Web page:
The next day, I had the good fortune to meet another leader, this one a noted gym rat, a devotee of the game of basketball, who asked a me and few other congressmen to come over and play a few games of basketball at the former tennis court he had made over into hoops court at the White House. He was to be named the winner of the Nobel Peace Prize the next day, but that day President Barack Obama was most notable for his crossover dribble.
That move of his would surprise many for its effectiveness and his ability to get to the hoop and score. In this way his basketball game is just like his strategy on clean energy legislation — his forthcoming score is going to surprise a lot of people. Until we passed our energy bill in the House, most said it couldn’t be done. Now they are saying we cannot get a bill out of the Senate. Those folks are wrong, just like the folks were wrong who might have thought that Obama is too skinny to go to the hoop in traffic.
The dynamic is in our direction. All the relevant pressures are breaking our way. The resignations from the Chamber of Commerce, the increasingly clear science, the signs of bipartisanship emerging in the Senate, the increasingly clear picture that we need a new horizon for job creation to pull us out of the recession, the emergence of clean energy leadership in the business community from Detroit in electric autos, to the southwest in solar thermal technologies, to the Midwest in a host of new manufacturing opportunities, all point to a real chance for success this congress.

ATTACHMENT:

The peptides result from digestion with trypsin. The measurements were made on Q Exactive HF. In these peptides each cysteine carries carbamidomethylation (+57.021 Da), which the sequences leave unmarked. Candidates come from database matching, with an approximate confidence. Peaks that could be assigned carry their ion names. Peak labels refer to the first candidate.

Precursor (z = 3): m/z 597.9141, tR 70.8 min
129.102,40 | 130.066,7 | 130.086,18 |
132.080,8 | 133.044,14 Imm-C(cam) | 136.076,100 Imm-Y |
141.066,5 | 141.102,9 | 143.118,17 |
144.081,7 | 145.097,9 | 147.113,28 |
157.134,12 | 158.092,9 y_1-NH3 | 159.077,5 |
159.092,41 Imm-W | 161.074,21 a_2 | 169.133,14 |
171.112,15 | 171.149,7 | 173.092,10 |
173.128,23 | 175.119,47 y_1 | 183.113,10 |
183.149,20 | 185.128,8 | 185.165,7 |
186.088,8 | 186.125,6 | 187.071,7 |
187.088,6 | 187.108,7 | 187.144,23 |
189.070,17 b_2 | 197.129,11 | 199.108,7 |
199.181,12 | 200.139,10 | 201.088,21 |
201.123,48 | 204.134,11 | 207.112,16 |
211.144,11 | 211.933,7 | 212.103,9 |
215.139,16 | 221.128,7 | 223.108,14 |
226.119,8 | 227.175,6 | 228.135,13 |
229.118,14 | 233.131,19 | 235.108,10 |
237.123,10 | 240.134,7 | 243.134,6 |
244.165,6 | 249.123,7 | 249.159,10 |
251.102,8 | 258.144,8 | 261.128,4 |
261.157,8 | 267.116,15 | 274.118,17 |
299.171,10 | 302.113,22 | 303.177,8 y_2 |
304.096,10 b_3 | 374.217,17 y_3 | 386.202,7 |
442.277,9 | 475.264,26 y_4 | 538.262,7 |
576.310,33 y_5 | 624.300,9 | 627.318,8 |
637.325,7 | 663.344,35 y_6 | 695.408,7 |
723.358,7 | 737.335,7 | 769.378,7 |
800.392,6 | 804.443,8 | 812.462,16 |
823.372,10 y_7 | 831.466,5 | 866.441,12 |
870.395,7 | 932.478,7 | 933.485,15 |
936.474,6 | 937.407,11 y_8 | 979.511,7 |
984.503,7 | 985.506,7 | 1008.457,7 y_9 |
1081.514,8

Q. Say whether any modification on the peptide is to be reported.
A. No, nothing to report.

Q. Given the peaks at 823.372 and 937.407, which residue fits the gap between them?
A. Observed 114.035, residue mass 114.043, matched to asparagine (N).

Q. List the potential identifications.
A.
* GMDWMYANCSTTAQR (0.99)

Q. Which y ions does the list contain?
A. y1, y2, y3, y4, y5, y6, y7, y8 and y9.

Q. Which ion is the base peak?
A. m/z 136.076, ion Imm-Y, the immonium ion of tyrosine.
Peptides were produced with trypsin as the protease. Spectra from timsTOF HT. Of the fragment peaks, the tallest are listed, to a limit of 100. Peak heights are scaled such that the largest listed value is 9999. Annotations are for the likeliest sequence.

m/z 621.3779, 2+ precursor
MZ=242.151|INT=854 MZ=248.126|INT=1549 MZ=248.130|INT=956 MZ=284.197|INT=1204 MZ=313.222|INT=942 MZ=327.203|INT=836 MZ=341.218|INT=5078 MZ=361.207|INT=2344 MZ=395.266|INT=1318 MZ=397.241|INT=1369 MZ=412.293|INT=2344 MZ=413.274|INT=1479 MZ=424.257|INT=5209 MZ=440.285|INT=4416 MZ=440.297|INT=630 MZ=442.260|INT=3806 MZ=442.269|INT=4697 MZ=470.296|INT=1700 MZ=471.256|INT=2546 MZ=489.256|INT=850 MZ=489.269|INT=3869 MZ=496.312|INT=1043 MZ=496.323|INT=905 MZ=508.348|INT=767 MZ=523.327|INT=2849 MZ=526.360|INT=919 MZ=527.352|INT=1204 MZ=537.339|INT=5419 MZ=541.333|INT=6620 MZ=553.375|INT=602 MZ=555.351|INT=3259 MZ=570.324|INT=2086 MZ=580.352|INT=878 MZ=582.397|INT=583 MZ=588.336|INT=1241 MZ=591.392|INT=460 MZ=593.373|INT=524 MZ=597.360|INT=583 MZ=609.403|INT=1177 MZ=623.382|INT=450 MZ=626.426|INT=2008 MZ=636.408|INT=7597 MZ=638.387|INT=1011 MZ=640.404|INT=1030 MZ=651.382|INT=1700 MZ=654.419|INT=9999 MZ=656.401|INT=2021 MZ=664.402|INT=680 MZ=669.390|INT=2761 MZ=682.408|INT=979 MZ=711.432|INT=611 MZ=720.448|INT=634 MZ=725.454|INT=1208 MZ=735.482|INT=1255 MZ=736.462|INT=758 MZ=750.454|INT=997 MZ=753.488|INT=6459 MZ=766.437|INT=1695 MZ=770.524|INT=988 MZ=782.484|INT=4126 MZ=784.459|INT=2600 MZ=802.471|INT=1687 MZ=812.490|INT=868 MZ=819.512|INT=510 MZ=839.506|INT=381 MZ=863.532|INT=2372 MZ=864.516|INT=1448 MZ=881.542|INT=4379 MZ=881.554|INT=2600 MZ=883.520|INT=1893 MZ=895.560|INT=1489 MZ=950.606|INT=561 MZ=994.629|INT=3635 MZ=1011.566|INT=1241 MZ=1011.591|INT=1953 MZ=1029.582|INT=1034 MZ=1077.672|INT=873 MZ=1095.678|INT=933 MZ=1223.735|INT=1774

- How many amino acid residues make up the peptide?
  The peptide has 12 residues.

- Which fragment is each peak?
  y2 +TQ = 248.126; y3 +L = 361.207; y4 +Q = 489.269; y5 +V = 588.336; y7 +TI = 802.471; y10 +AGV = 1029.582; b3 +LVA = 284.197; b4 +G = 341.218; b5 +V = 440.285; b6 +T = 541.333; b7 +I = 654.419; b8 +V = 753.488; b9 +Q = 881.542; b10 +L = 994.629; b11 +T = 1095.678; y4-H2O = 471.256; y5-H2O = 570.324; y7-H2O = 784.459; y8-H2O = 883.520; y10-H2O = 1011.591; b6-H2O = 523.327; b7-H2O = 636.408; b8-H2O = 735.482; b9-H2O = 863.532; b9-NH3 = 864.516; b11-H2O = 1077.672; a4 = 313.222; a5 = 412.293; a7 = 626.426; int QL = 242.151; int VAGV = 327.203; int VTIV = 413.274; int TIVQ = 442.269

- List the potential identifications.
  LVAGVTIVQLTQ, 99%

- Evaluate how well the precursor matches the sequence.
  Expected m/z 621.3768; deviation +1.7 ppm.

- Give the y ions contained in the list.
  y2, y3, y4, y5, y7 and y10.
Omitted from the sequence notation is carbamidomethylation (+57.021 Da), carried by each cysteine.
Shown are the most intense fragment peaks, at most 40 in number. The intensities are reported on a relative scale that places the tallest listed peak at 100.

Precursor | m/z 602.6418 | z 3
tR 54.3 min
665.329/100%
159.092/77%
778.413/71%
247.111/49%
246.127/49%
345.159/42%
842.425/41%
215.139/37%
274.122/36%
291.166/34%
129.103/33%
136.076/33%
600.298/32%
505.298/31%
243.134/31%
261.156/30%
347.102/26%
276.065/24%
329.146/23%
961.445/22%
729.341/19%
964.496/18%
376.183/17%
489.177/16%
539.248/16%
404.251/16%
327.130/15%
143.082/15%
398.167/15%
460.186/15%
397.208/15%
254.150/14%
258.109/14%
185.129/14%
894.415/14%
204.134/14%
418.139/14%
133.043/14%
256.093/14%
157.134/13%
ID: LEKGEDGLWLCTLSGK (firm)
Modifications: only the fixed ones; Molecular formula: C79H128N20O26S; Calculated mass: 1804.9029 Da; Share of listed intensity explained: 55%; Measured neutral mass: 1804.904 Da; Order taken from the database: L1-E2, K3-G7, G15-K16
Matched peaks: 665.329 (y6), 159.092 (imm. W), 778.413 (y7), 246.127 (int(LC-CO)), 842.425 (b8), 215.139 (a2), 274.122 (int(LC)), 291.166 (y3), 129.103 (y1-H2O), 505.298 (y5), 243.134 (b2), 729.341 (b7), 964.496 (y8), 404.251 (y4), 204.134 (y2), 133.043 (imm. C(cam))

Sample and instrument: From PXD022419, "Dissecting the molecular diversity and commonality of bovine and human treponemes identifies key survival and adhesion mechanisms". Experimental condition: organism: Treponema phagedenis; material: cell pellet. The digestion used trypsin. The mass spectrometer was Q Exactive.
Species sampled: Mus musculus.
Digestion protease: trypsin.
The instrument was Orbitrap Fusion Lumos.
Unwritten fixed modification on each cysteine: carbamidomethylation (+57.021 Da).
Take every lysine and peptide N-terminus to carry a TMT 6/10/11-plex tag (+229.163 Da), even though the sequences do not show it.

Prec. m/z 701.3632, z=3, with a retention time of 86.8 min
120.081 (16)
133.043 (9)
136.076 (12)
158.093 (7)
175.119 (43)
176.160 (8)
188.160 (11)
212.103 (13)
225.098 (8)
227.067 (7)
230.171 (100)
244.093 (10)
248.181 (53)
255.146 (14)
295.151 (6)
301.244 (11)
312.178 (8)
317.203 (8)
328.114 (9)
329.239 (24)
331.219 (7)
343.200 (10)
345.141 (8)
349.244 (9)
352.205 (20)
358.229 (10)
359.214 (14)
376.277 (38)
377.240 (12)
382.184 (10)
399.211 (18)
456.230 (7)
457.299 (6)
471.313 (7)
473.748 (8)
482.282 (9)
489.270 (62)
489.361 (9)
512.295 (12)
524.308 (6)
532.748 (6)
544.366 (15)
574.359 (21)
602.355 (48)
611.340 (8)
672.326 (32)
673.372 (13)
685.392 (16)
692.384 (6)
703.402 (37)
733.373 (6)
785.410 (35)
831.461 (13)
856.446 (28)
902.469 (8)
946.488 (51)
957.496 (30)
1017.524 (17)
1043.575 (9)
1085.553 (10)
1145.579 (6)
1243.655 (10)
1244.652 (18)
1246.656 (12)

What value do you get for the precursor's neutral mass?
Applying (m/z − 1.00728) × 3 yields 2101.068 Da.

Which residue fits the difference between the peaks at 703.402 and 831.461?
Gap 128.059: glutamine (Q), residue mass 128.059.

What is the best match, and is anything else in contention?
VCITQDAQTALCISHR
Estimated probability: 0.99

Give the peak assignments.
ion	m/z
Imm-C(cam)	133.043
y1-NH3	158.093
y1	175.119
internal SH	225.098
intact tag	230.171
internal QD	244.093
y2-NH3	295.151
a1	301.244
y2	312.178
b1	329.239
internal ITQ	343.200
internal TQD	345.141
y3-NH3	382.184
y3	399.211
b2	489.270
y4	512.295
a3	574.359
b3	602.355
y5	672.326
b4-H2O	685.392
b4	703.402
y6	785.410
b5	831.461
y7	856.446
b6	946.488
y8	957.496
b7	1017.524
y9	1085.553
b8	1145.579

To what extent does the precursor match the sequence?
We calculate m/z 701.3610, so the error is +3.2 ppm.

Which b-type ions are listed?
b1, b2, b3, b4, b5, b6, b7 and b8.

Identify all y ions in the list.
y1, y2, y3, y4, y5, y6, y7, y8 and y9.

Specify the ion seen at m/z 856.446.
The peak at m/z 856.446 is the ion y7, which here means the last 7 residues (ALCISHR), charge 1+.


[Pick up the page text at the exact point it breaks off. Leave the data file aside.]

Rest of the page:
And don’t you think that the belated realization that if Congress does not act with a scalpel, the EPA will act with a cudgel, has finally brought the sudden sense of revelation in many parts of the industrial community that they had better get in to the game instead of denying it exists?
This story about the Dalai Lama, a Nobel Prize winner in physics, and a presidential gym rat may sound like the set up of a pedestrian joke, but it represents a troika of forces that are on the cusp of the greatest industrial revolution yet. The Dalai Lama represents the morality of the necessity of change, the physicist represents the economic and scientific necessity of change, and the presidential gym rat represents the political possibility of a clean energy revolution. Together those three men I met last week are the embodiment of hope.
Victory is within our reach and they will help us find a way to seize it.